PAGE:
The general internal medicine IMPACT Program (clinical investigator or basic science pathways) consists of 24 months of internal medicine training and 36 months of research training. Residents in this pathway rotate on the same ward, ambulatory care and consultative settings as the categorical residents and participate in the same didactic forums during the 24 months of clinical training. During the 36 months of research training, residents have 80 percent of their time protected for research and participate one day a week in ambulatory care continuity experiences for the remaining 20 percent of their time. The total training time is five years, and residents are eligible to take the American Board of Internal Medicine certifying examination in August of their PG-5 year.
Residents in the subspecialty IMPACT Program (basic science or clinical investigator pathways) also complete 24 months of internal medicine training and, depending on the fellowship, complete 12 to 24 months of clinical training. Allergy/immunology, critical care, endocrinology/diabetes/metabolism, geriatrics, hematology, infectious disease, nephrology, oncology, pulmonary, rheumatology and women's health require 12 months of clinical training; gastroenterology, hematology/oncology, and pulmonary/critical care medicine require 18 months; and cardiology requires 24 months. Regardless of the length of clinical fellowship, all residents in the IMPACT Program receive 36 months of research training in which 80 to 90 percent of their time is dedicated to research. Residents have one-half day per week in an ambulatory care continuity setting during their research years. Therefore, the IMPACT Program, depending on the length of the clinical fellowship, is six or seven years in duration. Residents qualify to take the American Board of Internal Medicine certifying examination in August of their PG-4 year and the subspecialty board examination in November of their PG-6 or PG-7 year, depending on the length of the clinical fellowship. The transition point between the residency and the fellowship may occur as early as 24 months into training and is determined by the trainee, program director, research mentor and the fellowship director. Work accomplished during the IMPACT Program is directly transferable to other institutions, allowing an individual to become board certified in internal medicine without loss of time if they decide to transfer for fellowship or other research opportunities.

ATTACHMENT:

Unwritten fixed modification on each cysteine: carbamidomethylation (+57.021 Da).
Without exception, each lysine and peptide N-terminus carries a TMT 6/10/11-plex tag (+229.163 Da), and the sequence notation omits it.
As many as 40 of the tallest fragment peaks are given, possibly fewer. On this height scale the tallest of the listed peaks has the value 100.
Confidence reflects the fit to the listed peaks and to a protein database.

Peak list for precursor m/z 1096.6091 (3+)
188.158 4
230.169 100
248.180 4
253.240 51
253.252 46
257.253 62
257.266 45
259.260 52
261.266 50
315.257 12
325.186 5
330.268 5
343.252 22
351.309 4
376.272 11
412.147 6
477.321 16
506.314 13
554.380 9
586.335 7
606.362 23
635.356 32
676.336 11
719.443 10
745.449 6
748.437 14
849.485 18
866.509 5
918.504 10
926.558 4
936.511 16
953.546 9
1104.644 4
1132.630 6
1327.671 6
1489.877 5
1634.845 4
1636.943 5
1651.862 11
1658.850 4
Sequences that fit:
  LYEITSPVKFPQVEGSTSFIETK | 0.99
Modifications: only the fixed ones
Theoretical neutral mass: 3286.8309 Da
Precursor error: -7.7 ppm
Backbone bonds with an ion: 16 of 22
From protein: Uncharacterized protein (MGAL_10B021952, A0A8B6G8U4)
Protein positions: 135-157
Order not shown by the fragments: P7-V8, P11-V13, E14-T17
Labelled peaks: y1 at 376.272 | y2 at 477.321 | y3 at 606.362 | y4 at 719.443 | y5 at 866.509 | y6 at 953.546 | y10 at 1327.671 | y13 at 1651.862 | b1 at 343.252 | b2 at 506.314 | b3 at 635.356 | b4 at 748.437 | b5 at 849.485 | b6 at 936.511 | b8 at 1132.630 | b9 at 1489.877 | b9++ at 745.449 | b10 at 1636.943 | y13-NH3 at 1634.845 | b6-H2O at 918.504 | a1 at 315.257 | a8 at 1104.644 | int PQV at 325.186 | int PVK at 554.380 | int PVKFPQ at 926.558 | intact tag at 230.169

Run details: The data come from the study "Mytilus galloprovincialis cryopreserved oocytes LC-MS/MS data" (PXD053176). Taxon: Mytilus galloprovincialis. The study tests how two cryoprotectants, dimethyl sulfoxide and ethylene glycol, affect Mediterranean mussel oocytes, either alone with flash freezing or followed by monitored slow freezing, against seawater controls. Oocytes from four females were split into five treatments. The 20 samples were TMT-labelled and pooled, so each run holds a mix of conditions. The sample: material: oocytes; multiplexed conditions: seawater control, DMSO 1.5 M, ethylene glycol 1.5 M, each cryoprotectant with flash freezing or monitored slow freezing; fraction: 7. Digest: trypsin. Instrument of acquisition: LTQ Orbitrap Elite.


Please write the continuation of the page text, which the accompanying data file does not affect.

The basic science pathway (available for trainees in either the general medicine or subspecialty IMPACT Programs) is intended for individual who wish to carry out in-depth study in areas such as, but not limited to, cell biology, molecular biology, physiology, microbiology, immunology, biomedical engineering, human genetics, and pharmacology. The program is dedicated to offering the trainee experience with the application of research methods, data management, statistics, experimental design, and grant and manuscript writing. Depending on the resident's prior experience, methods of education include formal course work that can lead to a master's degree or Ph.D. in the field of investigation, experience working in a modern laboratory with a research mentor, and completion of investigative work that applies modern biology research methods to human disease, treatment of disease or the science of medicine. The University of Wisconsin has one of the largest graduate schools in the country and basic science courses in all relevant areas of medicine, biology and pharmacology are readily available on this campus.
The curriculum for the clinical investigator pathway (available for trainees in either the general medicine or subspecialty IMPACT Program) includes in-depth study of areas such as, but not limited to, clinical epidemiology and population health, pharmacology, behavioral science, medical economics, medical outcomes, public health and health systems research. The program is designed to impart skills in experimental design, implementation and reporting of clinical studies, use of sampling methods, concepts of sample size, analytical methodology, statistical methodology, grant and manuscript writing, and expertise in working with Institutional Review Boards (IRBs). Methods of education include formal course work leading to a master's degree or Ph.D. in a relevant area, experience working with a research mentor, and completion of investigative work. Courses in epidemiology, clinical trail design, biostatistics, laboratory methods, population health, public health, and advanced methods in epidemiology are readily available on this campus. UW is one of the few campuses in the US that will offer a Ph.D. in the fields of Clinical Research and Population Health.